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Boulevard of Broken Dreams (Green Day song)

From Wikipedia, the free encyclopedia

"Boulevard of Broken Dreams"
Green Day - Boulevard of Broken Dreams cover.jpg
Single by Green Day
from the album American Idiot
ReleasedNovember 29, 2004 (2004-11-29)
GenreAlternative rock[1]
Green Day singles chronology
"American Idiot"
"Boulevard of Broken Dreams"
Alternative cover
Alternate single cover
Alternate single cover
Music video
"Boulevard of Broken Dreams" on YouTube

"Boulevard of Broken Dreams" is a song by American rock band Green Day. It is the fourth track from their seventh studio album American Idiot (2004). Reprise Records released "Boulevard of Broken Dreams" as the second single from American Idiot on November 29, 2004. The song's lyrics were written by lead singer Billie Joe Armstrong, and the music was composed by the band. Production was handled by Rob Cavallo and Green Day.

The song speaks from the point of view of American Idiot's main character, "Jesus of Suburbia", and is a moderate midtempo song characterized by somber and bleak lyrics. This is in contrast to the previous track on the album, "Holiday", which illustrates Jesus of Suburbia's high of being in The City. MTV's Green Day Makes a Video described "Holiday" as a party, and "Boulevard of Broken Dreams" as the subsequent hangover.

The song was ranked number one on Rolling Stone's Reader's Choice: Singles of the Decade list in 2009 and number 65 on the 100 Best Songs of the Decade list in the same year. It has sold over 2 million copies in the United States as of 2010.[2] The single peaked at number two on the Billboard Hot 100, behind "Candy Shop" by 50 Cent and Olivia, making it Green Day's most successful song in the United States. The song was the ninth-highest-selling single of the 2000–2009 decade with worldwide sales exceeding 5 million copies.[3] "Boulevard of Broken Dreams" remains one of Green Day's signature songs.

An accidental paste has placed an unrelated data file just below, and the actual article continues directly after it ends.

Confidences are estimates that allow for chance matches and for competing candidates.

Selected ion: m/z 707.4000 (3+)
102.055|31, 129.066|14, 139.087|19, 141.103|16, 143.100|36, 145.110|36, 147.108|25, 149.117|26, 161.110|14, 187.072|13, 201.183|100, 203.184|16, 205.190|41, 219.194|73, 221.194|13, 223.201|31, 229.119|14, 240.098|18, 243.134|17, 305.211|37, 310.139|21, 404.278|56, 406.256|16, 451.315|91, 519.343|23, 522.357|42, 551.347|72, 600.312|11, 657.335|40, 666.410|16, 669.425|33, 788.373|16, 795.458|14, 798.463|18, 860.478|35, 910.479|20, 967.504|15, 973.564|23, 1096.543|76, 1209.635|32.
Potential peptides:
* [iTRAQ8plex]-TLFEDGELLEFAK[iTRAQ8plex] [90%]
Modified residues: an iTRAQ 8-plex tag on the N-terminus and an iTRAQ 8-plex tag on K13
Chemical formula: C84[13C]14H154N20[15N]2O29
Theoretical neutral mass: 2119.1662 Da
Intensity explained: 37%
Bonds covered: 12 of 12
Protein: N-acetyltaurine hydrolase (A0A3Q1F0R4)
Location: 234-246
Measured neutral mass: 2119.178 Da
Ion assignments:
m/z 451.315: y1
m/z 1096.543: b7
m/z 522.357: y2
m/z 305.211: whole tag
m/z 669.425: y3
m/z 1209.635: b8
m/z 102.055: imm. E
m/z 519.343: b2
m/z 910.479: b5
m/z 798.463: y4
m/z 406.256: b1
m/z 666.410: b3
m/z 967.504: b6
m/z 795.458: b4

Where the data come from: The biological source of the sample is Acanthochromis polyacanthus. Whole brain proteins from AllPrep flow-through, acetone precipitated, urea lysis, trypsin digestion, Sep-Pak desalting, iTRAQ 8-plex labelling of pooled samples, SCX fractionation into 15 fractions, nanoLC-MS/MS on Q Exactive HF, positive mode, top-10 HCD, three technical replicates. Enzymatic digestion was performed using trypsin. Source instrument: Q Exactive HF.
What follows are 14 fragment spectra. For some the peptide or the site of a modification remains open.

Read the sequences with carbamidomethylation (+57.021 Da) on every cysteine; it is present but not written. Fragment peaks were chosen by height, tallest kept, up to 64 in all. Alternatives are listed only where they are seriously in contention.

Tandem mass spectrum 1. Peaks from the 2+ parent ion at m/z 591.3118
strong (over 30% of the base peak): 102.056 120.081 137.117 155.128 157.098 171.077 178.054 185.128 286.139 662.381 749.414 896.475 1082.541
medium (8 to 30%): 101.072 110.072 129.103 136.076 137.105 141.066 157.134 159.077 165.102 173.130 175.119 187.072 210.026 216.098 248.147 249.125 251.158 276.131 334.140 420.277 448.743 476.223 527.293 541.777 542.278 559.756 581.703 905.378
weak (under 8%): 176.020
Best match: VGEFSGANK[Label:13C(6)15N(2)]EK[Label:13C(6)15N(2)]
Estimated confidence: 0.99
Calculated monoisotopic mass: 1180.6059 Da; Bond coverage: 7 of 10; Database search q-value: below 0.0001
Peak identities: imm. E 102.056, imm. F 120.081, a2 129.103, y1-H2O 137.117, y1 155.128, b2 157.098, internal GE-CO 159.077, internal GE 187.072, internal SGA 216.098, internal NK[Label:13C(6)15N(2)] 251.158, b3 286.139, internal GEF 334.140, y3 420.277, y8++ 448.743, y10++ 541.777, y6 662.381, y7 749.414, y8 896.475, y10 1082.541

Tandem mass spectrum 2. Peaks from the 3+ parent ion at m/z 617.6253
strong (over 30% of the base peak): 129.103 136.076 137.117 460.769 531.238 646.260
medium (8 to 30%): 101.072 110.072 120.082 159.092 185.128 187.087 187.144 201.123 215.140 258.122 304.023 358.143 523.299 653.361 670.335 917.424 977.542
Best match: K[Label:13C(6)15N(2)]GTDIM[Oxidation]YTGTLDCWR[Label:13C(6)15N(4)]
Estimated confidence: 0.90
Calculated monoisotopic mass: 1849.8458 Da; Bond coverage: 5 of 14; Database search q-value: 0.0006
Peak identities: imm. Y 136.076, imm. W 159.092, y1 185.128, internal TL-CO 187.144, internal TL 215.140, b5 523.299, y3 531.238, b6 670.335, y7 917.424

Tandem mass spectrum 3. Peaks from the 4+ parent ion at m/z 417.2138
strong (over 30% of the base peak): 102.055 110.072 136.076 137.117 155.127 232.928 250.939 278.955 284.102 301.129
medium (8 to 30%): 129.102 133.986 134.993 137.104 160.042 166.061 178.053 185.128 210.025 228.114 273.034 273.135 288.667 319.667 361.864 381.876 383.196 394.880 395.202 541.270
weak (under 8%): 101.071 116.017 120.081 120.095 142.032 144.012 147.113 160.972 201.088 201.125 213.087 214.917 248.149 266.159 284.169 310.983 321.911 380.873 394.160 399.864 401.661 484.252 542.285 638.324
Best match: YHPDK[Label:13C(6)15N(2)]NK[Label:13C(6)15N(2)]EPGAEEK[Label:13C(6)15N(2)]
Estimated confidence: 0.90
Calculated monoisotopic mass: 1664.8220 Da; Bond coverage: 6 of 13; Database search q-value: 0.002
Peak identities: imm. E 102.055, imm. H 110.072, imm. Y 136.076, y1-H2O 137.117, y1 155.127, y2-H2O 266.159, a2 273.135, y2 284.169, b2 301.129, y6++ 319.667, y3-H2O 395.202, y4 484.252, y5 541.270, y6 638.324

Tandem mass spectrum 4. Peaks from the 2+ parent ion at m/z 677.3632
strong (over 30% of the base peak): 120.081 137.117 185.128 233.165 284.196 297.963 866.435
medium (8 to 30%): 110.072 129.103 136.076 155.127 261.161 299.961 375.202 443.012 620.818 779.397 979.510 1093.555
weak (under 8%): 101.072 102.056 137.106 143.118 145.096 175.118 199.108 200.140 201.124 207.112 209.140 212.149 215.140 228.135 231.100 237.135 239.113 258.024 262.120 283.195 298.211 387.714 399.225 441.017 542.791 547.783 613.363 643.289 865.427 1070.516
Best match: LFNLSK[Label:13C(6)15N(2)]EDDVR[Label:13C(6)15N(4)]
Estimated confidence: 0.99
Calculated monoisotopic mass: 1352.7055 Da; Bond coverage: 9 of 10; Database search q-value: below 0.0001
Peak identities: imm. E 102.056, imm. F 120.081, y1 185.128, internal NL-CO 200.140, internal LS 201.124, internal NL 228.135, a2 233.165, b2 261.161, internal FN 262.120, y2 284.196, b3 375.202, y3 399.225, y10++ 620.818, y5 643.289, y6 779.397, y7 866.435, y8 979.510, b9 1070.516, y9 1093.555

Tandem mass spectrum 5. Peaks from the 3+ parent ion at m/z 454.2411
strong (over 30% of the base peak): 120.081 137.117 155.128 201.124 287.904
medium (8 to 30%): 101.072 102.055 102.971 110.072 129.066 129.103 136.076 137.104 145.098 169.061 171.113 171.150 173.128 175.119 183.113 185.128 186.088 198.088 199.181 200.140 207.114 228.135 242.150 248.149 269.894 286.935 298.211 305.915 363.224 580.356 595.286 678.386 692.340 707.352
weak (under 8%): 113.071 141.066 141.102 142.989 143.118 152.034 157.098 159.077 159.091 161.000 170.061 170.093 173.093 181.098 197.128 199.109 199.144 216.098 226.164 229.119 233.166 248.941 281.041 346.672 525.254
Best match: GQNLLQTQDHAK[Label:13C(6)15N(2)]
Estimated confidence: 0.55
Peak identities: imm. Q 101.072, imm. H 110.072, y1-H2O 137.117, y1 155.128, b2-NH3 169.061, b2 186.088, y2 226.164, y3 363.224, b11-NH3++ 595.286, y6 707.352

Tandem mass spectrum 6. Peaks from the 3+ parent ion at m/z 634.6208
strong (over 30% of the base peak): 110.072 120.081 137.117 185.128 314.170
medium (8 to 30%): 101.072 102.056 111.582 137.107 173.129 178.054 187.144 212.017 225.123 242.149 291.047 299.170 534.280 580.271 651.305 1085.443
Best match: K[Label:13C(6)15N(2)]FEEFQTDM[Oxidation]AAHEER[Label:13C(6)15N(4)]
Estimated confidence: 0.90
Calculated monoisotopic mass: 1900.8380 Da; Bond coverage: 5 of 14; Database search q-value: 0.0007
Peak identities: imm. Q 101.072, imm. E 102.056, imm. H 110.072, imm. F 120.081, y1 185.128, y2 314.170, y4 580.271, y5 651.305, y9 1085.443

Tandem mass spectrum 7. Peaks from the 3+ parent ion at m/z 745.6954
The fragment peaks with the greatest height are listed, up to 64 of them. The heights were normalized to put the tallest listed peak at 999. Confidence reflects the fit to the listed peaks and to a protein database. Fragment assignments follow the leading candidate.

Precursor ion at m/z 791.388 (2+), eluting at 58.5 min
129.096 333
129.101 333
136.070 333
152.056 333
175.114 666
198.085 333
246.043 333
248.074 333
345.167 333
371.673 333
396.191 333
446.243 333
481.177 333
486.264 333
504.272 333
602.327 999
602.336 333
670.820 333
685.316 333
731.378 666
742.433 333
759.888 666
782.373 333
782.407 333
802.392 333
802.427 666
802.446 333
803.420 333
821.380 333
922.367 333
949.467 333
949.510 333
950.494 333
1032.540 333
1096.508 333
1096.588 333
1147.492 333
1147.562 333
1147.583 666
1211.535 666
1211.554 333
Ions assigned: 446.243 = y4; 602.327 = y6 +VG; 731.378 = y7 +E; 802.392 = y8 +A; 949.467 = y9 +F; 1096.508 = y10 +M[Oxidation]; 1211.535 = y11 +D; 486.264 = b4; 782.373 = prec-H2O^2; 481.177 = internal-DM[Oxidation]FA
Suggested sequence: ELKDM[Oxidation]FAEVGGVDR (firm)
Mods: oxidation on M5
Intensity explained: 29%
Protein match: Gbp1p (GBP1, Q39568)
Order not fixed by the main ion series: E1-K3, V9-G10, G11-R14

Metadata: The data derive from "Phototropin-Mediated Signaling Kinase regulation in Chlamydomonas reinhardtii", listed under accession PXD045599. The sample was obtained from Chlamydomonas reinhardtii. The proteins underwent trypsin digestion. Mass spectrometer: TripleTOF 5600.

"Boulevard of Broken Dreams" was written during a respite from pre-production on what would eventually become the band's seventh album, American Idiot. Hoping to clear his head and develop new ideas for songs, Green Day frontman Billie Joe Armstrong traveled to New York City alone for a few weeks, renting a small loft in the East Village of Manhattan.[4] He spent much of this time taking long walks and participating in jam sessions in the basement of Hi-Fi, a bar in Manhattan.[5] He began socializing with songwriters Ryan Adams and Jesse Malin.[6]

Armstrong wrote the song about his time in New York City, about "feeling alone" and trying to take power from that fact.[7] Armstrong felt the song fit nicely with the album's storyline, which is about "going away and getting the hell out, while at the same time fighting their own inner demons."[6] The song's concept is from a Gottfried Helnwein painting of James Dean, Humphrey Bogart, Marilyn Monroe and Elvis Presley sitting in an all-night diner.[7] In the 2005 VH1 Storytellers program featuring Green Day, Billie Joe Armstrong stated that the title of the song was "nicked" from the painting of James Dean walking alone.[8][9]


"Boulevard of Broken Dreams" is set in common time and composed in the key of F minor, like "Holiday", its prelude. The opening features an electric guitar with tremolo playing the verse progression, which is a i–♭III–♭VII–IV progression (Fm–A♭–E♭–B♭). The song's distinct tremolo effect on the opening guitar was achieved by digitally manipulating the recording in ProTools. It was difficult to produce, as it needed to remain in sync with the song's tempo.[10] Armstrong added tracks of acoustic guitar-playing to augment his electric guitar rhythms and Cool's drumming.[11] Billie Joe's vocals begin, accompanied by acoustic guitar. The bass and drums enter after the first two lines. The pre chorus features a memorable lead guitar melody before seguing into the distorted chorus. The chorus contains a ♭VI–♭III–♭VII–i progression (D♭–A♭–E♭–Fm), ending on a C major vamp. The solo following the second chorus follows the verse progression while the outro follows a heavily distorted i–♭VI–♭VII–♮vi-♭III-♮VII power chord progression (F5–D♭5–E♭5–D5–A♭5–E5).

Oasis controversy

Noel Gallagher of Oasis criticized Green Day in late 2006, saying, "They should have the decency to wait until I am dead [before stealing my songs]. I, at least, pay the people I steal from that courtesy,"[12] referencing the fact that "Boulevard of Broken Dreams" uses the same chord progression as Oasis's hit single "Wonderwall". Gallagher's reaction may have partly been due to the emergence of "Boulevard of Broken Songs", a popular mash-up mixed by San Francisco DJ and producer Party Ben in late 2004. The mix consisted of elements from "Boulevard of Broken Dreams", "Wonderwall", Travis' "Writing to Reach You" and Eminem's "Sing for the Moment", which itself has samples from Aerosmith's "Dream On".

Chart performance